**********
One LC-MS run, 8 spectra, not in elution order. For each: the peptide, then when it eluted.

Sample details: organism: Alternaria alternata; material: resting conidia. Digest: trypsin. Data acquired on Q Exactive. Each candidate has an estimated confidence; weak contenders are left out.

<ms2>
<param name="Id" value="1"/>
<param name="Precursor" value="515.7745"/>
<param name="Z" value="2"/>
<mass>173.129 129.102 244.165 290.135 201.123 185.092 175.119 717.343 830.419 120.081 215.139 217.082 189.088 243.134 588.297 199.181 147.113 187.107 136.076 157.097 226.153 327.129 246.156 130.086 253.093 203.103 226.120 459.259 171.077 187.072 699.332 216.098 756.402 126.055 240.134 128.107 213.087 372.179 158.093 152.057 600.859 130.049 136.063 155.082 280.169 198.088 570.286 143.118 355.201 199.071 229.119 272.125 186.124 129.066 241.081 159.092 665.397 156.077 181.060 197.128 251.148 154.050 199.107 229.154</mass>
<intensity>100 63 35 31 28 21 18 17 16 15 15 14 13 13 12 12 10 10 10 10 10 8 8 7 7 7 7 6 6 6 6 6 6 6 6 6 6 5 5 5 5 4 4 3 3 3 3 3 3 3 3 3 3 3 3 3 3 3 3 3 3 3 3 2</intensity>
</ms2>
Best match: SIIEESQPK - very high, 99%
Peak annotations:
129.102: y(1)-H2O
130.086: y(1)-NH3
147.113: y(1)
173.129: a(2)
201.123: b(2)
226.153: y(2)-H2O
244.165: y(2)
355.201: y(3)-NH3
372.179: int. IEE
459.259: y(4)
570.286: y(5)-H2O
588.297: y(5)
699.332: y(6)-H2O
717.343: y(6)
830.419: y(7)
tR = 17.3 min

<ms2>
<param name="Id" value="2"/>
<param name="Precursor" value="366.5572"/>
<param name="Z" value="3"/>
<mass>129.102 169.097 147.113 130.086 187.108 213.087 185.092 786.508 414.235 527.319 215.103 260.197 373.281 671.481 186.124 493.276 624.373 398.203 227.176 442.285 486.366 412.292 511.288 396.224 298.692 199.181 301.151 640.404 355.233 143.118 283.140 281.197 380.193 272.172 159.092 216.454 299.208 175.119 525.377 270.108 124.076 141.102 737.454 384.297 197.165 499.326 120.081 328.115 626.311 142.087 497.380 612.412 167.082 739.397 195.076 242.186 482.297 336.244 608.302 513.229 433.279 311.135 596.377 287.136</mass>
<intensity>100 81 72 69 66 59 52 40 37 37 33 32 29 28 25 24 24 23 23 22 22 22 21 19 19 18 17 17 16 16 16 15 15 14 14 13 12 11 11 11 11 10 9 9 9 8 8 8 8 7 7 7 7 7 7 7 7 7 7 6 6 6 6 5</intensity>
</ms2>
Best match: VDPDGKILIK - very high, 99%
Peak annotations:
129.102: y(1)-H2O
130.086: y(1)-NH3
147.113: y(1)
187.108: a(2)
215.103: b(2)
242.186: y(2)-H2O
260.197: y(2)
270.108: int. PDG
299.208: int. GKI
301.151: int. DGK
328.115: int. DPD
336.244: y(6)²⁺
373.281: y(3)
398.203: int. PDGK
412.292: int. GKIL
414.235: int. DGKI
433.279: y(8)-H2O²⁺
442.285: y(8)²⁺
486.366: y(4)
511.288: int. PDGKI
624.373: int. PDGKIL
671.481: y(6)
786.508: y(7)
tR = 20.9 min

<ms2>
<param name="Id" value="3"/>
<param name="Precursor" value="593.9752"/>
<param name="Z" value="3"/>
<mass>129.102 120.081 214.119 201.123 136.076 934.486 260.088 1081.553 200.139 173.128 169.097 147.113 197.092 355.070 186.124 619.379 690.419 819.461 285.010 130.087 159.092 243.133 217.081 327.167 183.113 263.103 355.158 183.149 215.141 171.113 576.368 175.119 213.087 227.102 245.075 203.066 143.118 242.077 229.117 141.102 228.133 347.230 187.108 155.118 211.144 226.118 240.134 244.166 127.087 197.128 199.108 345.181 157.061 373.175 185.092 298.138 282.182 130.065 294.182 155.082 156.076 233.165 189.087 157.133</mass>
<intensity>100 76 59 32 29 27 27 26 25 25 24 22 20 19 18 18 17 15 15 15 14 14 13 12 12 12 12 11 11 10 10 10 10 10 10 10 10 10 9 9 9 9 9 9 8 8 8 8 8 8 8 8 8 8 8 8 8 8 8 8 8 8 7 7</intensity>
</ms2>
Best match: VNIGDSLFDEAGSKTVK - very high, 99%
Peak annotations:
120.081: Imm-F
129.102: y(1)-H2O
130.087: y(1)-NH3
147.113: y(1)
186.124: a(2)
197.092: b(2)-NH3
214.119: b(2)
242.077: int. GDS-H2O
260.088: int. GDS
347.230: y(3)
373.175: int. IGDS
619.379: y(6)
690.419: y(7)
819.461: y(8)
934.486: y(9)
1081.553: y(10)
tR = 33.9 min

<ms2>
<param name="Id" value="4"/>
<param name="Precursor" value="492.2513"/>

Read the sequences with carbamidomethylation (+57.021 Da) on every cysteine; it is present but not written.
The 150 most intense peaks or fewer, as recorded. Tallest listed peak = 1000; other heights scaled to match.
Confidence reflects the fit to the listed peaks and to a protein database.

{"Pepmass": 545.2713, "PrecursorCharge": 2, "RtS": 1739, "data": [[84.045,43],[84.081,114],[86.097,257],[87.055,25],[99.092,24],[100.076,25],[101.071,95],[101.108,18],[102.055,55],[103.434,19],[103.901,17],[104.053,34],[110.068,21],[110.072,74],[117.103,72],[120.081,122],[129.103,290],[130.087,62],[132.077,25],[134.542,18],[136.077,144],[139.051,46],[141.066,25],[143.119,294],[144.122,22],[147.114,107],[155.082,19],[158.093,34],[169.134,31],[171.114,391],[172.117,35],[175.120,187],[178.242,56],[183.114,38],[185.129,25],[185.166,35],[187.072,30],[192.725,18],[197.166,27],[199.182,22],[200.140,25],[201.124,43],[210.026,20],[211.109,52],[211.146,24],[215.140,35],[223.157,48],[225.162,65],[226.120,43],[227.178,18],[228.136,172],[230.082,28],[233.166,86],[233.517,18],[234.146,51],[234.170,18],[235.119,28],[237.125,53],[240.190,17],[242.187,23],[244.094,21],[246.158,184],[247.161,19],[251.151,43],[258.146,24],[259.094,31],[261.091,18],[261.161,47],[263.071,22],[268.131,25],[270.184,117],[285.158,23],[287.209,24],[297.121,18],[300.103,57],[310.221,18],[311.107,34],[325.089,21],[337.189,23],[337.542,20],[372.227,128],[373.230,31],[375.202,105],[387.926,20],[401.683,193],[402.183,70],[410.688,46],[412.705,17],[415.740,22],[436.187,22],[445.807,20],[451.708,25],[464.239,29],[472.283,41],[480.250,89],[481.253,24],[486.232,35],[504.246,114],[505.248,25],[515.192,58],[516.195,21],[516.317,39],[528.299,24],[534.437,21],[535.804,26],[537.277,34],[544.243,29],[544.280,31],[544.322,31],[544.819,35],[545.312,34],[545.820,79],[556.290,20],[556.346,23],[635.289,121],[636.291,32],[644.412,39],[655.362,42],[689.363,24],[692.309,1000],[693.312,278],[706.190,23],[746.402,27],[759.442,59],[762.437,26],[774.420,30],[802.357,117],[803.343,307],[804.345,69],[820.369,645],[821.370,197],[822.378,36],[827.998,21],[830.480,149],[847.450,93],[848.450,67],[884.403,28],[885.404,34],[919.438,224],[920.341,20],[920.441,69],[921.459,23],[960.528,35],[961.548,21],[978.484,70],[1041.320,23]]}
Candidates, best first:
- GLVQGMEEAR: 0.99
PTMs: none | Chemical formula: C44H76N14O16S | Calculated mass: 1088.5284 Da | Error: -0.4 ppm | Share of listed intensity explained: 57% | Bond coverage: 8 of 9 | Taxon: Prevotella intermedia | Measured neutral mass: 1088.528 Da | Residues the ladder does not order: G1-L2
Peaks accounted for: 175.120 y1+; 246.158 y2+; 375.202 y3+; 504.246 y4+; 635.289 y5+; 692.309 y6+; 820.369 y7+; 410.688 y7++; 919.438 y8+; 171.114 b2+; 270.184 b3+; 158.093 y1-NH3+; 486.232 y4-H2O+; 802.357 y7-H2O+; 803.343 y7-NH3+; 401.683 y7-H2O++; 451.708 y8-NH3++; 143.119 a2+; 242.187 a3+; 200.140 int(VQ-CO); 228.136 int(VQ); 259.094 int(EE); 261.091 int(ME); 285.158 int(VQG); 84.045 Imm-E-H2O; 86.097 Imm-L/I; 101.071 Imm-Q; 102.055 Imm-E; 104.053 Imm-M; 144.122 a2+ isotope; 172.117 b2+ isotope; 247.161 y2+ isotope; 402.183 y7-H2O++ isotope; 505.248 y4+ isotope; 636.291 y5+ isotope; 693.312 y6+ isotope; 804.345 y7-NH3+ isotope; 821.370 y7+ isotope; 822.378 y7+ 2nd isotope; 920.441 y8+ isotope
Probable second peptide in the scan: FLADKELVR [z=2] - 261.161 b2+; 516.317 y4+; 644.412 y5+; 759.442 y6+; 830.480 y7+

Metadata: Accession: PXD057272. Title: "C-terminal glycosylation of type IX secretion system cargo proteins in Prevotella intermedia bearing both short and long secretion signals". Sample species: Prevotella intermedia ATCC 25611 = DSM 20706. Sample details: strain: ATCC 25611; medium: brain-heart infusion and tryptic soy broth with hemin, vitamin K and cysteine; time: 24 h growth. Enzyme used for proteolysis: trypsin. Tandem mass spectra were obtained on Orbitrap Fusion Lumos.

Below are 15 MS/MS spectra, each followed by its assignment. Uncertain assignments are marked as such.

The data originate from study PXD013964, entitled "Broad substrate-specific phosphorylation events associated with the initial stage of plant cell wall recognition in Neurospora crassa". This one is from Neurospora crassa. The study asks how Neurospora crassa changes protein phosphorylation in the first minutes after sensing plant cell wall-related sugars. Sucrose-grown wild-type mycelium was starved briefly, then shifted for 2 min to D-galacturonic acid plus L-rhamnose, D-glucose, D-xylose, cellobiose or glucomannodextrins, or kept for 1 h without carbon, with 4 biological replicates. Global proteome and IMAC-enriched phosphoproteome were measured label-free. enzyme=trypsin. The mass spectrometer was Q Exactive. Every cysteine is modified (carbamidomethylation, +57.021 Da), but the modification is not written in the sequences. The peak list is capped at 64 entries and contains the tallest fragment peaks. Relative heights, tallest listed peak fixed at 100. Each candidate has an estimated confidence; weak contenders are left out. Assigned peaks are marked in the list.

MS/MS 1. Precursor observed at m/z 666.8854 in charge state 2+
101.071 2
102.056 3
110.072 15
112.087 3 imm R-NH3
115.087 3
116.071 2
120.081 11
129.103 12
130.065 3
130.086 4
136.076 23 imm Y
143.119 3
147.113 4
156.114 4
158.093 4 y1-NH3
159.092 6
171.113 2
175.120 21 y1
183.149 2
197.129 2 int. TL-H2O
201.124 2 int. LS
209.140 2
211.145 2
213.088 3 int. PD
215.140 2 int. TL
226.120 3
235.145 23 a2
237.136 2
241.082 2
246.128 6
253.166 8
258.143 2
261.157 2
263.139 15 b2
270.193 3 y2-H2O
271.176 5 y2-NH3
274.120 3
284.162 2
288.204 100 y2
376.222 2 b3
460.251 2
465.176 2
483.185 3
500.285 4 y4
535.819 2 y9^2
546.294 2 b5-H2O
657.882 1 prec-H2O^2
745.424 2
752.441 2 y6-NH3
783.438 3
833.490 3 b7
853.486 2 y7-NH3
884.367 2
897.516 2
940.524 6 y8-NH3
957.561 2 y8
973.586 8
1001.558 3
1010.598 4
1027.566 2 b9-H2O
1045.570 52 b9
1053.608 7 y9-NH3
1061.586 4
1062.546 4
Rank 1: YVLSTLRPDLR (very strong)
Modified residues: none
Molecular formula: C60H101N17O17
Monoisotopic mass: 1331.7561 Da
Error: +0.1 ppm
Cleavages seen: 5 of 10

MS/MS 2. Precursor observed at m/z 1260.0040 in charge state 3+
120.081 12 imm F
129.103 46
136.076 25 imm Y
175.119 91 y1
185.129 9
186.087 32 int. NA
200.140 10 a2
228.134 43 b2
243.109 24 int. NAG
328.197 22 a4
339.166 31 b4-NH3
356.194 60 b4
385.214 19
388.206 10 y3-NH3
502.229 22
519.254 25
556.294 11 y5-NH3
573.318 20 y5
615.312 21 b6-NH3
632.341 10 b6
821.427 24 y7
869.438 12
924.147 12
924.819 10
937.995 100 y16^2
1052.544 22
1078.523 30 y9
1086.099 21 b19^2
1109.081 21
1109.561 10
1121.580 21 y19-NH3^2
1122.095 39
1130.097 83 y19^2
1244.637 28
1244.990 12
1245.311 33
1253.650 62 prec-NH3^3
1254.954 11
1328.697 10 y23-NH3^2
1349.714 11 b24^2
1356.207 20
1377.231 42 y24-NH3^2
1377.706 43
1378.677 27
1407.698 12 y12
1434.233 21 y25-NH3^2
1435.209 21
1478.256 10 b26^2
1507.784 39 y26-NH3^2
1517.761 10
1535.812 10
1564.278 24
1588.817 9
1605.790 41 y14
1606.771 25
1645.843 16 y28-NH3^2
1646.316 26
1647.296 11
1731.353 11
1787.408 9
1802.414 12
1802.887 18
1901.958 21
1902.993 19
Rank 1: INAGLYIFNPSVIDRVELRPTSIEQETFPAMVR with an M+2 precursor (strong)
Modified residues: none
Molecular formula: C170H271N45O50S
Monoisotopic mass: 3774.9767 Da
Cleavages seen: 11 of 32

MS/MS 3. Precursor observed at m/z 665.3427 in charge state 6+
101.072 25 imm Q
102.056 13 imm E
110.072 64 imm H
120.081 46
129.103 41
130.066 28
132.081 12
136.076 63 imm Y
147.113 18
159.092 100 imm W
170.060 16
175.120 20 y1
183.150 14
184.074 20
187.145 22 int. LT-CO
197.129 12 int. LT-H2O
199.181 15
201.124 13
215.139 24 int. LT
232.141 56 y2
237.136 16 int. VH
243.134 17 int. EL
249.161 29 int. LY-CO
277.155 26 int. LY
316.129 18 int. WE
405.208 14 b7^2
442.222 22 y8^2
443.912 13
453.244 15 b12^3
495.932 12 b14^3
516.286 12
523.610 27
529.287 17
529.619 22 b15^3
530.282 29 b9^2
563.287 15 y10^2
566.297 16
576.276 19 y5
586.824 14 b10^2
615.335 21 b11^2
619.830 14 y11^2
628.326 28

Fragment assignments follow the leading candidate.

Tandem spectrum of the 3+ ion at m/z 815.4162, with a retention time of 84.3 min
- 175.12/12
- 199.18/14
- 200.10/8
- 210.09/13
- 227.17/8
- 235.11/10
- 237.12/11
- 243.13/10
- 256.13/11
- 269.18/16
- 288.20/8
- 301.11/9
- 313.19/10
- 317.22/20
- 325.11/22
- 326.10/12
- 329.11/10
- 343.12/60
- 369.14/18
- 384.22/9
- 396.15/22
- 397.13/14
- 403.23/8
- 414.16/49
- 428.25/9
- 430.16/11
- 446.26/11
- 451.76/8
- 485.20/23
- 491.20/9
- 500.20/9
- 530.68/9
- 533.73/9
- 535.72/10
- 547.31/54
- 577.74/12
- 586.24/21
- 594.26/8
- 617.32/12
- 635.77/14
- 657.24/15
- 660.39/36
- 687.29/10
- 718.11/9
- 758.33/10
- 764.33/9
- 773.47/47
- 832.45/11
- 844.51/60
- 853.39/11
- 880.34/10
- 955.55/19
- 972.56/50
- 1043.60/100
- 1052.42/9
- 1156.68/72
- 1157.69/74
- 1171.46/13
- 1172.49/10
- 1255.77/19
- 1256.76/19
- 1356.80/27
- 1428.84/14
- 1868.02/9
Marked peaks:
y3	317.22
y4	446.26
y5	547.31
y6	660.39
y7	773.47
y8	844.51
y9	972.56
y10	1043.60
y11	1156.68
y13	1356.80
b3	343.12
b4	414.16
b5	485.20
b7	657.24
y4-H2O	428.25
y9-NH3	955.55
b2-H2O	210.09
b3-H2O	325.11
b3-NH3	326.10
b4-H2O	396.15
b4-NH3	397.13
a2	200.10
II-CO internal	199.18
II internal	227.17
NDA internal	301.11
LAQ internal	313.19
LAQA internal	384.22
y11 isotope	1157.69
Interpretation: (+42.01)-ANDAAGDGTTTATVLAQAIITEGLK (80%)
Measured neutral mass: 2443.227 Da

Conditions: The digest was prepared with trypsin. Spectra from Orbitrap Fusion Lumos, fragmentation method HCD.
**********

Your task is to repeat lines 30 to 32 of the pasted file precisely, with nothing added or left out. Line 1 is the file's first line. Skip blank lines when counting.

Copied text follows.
<param name="Precursor" value="366.5572"/>
<param name="Z" value="3"/>
<mass>129.102 169.097 147.113 130.086 187.108 213.087 185.092 786.508 414.235 527.319 215.103 260.197 373.281 671.481 186.124 493.276 624.373 398.203 227.176 442.285 486.366 412.292 511.288 396.224 298.692 199.181 301.151 640.404 355.233 143.118 283.140 281.197 380.193 272.172 159.092 216.454 299.208 175.119 525.377 270.108 124.076 141.102 737.454 384.297 197.165 499.326 120.081 328.115 626.311 142.087 497.380 612.412 167.082 739.397 195.076 242.186 482.297 336.244 608.302 513.229 433.279 311.135 596.377 287.136</mass>